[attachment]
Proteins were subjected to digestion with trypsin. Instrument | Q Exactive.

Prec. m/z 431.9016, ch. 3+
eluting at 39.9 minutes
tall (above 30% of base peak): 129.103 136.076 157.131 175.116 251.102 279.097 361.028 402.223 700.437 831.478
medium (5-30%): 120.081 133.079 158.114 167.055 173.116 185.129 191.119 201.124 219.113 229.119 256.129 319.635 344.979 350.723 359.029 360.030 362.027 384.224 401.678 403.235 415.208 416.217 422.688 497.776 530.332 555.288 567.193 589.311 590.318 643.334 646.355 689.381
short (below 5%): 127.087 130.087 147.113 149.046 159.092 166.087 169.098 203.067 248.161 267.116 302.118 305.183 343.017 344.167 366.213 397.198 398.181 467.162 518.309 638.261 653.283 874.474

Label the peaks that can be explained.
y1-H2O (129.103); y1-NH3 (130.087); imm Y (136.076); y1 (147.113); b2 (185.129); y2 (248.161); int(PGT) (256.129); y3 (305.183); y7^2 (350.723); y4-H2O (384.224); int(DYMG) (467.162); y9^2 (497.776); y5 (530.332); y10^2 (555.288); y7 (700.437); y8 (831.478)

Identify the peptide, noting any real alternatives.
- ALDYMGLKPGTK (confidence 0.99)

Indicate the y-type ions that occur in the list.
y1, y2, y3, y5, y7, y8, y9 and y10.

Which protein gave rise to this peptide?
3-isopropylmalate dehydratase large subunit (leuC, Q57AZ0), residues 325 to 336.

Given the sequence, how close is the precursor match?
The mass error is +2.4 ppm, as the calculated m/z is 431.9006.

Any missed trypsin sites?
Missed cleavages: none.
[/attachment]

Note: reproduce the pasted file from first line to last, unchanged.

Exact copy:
Proteins were subjected to digestion with trypsin. Instrument | Q Exactive.

Prec. m/z 431.9016, ch. 3+
eluting at 39.9 minutes
tall (above 30% of base peak): 129.103 136.076 157.131 175.116 251.102 279.097 361.028 402.223 700.437 831.478
medium (5-30%): 120.081 133.079 158.114 167.055 173.116 185.129 191.119 201.124 219.113 229.119 256.129 319.635 344.979 350.723 359.029 360.030 362.027 384.224 401.678 403.235 415.208 416.217 422.688 497.776 530.332 555.288 567.193 589.311 590.318 643.334 646.355 689.381
short (below 5%): 127.087 130.087 147.113 149.046 159.092 166.087 169.098 203.067 248.161 267.116 302.118 305.183 343.017 344.167 366.213 397.198 398.181 467.162 518.309 638.261 653.283 874.474

Label the peaks that can be explained.
y1-H2O (129.103); y1-NH3 (130.087); imm Y (136.076); y1 (147.113); b2 (185.129); y2 (248.161); int(PGT) (256.129); y3 (305.183); y7^2 (350.723); y4-H2O (384.224); int(DYMG) (467.162); y9^2 (497.776); y5 (530.332); y10^2 (555.288); y7 (700.437); y8 (831.478)

Identify the peptide, noting any real alternatives.
- ALDYMGLKPGTK (confidence 0.99)

Indicate the y-type ions that occur in the list.
y1, y2, y3, y5, y7, y8, y9 and y10.

Which protein gave rise to this peptide?
3-isopropylmalate dehydratase large subunit (leuC, Q57AZ0), residues 325 to 336.

Given the sequence, how close is the precursor match?
The mass error is +2.4 ppm, as the calculated m/z is 431.9006.

Any missed trypsin sites?
Missed cleavages: none.